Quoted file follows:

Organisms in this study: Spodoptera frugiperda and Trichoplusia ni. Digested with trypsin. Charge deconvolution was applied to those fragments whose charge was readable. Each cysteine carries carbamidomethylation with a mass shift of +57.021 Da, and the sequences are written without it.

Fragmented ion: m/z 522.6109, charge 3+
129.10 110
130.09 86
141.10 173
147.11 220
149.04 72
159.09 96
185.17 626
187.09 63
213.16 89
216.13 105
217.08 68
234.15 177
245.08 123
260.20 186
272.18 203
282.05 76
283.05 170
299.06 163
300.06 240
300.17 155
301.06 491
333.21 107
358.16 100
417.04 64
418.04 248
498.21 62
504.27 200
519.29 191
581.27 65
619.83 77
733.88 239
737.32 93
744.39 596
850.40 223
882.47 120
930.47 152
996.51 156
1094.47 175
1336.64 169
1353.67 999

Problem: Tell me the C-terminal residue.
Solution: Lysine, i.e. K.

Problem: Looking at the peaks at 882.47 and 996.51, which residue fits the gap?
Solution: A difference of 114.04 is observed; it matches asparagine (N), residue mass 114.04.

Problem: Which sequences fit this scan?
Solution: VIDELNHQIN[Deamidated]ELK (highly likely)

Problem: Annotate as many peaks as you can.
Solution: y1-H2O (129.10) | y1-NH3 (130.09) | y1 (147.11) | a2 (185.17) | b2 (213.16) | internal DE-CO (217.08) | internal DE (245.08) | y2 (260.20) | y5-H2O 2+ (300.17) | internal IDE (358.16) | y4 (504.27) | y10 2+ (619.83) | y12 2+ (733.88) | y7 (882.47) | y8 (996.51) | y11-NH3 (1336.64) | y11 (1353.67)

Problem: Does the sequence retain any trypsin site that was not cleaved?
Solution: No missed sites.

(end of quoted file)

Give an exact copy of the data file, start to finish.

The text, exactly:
Organisms in this study: Spodoptera frugiperda and Trichoplusia ni. Digested with trypsin. Charge deconvolution was applied to those fragments whose charge was readable. Each cysteine carries carbamidomethylation with a mass shift of +57.021 Da, and the sequences are written without it.

Fragmented ion: m/z 522.6109, charge 3+
129.10 110
130.09 86
141.10 173
147.11 220
149.04 72
159.09 96
185.17 626
187.09 63
213.16 89
216.13 105
217.08 68
234.15 177
245.08 123
260.20 186
272.18 203
282.05 76
283.05 170
299.06 163
300.06 240
300.17 155
301.06 491
333.21 107
358.16 100
417.04 64
418.04 248
498.21 62
504.27 200
519.29 191
581.27 65
619.83 77
733.88 239
737.32 93
744.39 596
850.40 223
882.47 120
930.47 152
996.51 156
1094.47 175
1336.64 169
1353.67 999

Problem: Tell me the C-terminal residue.
Solution: Lysine, i.e. K.

Problem: Looking at the peaks at 882.47 and 996.51, which residue fits the gap?
Solution: A difference of 114.04 is observed; it matches asparagine (N), residue mass 114.04.

Problem: Which sequences fit this scan?
Solution: VIDELNHQIN[Deamidated]ELK (highly likely)

Problem: Annotate as many peaks as you can.
Solution: y1-H2O (129.10) | y1-NH3 (130.09) | y1 (147.11) | a2 (185.17) | b2 (213.16) | internal DE-CO (217.08) | internal DE (245.08) | y2 (260.20) | y5-H2O 2+ (300.17) | internal IDE (358.16) | y4 (504.27) | y10 2+ (619.83) | y12 2+ (733.88) | y7 (882.47) | y8 (996.51) | y11-NH3 (1336.64) | y11 (1353.67)

Problem: Does the sequence retain any trypsin site that was not cleaved?
Solution: No missed sites.